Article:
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Planning your story: Focus, why it's needed and how to formulate it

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Media Tips

What for?

Do not think in terms of what your text will be about. Think — what is it going to be created for? More precisely, why will your audience be reading it? These are examples of poorly-written planning pitches, “I will write about a press conference on snow removal problems” and “I will write about snow removal problems”. However “The city has just one snow-removing machine in working condition, so only the central street will be cleaned in the upcoming week” — is already better. Or this example wouldn't be bad either: “If it is going to snow hard, central street will be the only one to drive through.”


It is easy to test if you are clear about your story's focus. Imagine that you talk to a friend or relative and you have to tell him or her the story, starting with “imagine..”. So, everything after that “imagine..” will be the focus.

For example, “imagine, a press conference” or “imagine, problems with snow removal” — these bland phrases do not work. A much better version would be “imagine, if tomorrow it snows really hard, there will be no one to clean our streets”.

Lead and first paragraph

The focus of the story has to be clear from the first paragraph. Because this is when the reader decides whether to keep reading and they will if it is clear what for. And even if s/he leaves the text at that point, the minimum essence of your message will have been received.

Don't be literal

A focus has to be clear from the first few paragraphs, though this is not the same as a lead. A focus is what must be understood from the lead. When a teenager asks a parent “Are you really not going to come back before 10 on Sunday night?”, what s/he is really interested in is if the family flat is indeed going to be parent-free all weekend. It’s the same thing with a focus.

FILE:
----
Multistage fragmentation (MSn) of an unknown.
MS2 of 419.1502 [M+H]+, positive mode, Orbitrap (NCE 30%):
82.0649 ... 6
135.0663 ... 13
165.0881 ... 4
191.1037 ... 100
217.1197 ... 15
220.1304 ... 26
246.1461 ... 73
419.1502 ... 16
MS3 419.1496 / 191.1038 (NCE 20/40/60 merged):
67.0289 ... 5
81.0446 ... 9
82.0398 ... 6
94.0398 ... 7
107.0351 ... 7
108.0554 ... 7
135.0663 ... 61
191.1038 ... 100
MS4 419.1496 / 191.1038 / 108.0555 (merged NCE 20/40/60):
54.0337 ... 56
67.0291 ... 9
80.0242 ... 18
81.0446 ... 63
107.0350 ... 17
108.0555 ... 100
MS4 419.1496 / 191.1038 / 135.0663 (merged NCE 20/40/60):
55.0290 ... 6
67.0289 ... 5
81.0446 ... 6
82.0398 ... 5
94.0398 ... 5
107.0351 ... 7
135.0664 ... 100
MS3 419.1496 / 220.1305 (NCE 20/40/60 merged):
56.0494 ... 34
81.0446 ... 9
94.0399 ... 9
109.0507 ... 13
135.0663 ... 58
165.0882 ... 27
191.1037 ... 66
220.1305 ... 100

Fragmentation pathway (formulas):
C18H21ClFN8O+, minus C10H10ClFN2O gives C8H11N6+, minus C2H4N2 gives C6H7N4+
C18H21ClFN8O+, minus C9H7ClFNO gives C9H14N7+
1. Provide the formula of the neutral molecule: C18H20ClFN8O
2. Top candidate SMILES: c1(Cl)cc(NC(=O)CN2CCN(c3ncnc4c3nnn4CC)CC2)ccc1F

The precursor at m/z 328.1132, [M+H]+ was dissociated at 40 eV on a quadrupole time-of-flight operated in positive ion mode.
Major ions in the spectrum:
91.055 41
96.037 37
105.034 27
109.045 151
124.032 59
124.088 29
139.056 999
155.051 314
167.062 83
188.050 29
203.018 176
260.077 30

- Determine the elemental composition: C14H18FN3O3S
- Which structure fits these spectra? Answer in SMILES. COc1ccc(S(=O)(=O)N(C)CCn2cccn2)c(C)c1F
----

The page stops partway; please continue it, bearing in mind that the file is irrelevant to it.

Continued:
“There is only one snow-removal machine in working condition in the city”. If tomorrow it snows a lot, our equipment will only be enough to clear Communist Avenue, and for the rest — sorry,” said so-and-so.” “The day after tomorrow they’re forecasting a snowstorm.”

This is a lead. And a focus within this lead could be: “All the snow-removal equipment in the city is out of order, and if there is a snowstorm the day after tomorrow, as forecast, you can only drive in the centre.”

Focus and structure

A clearly-formulated focus will help structure the text correctly without any unnecessary work. For example, the focus stated above suggests that you need to gather the following information for the record:

Equipment. What equipment are we talking about, how many machines are normally needed, how many are broken, when, why and how serious are the breakdowns? Can road sweepers do the job instead? Can the equipment be fixed in time? If yes, when?

The snowstorm. When is the snowstorm going to start? What does it mean exactly? How serious is it? How accurate is this forecast? Who are the forecasters? Can they be trusted? Why?

Transportation problems. What does “only in the centre” mean? What does “drive through” or “drive around” mean? What parts are going to be cleaned in any event? Why those exactly? What roads are busiest with traffic? Where will the biggest problems arise? At what time? Will public transport be working? How?

You don’t need the rest of the information for this story. Transcribe only those parts of the interview that contain the facts and quotes that you need, take only those quotes that are within the scope of your story. You won’t need the rest or you can keep them for other stories.

One text — one focus.

This is true, although you could write several stories on the same topic. This is called coverage. For example, you could first go with a story with the focus mentioned above and the following day a story with the focus “City will be filled with traffic jams, because the money for equipment repair went instead to the Christmas tree installation”. And after that, if the topic is still alive and being discussed, something else can be written.

No focus — no story

If you are not able to formulate your focus in one sentence, you are not ready to write the story, even if you have gigabytes of audio files and hundreds of documents. You just won't know what to write. Sometimes this is hard to admit, as you have invested a lot of work into it. However, on the whole, this work has no use. That is why before you start gathering large amounts of data and facts, try asking yourself what for.

Focus changes

The focus you initially formulated yourself, before collecting the main information, is more likely a hypothesis. You may have several hypotheses, and in the process of working on the story these can be proved true or not. They can also be specified. Or you can decide that the most interesting thing lies in something else entirely. This is a normal process. However, your hypothesis must finally turn into a statement, which you must be able to confirm with testimonies, examination, facts and illustrations. And this will actually be your story.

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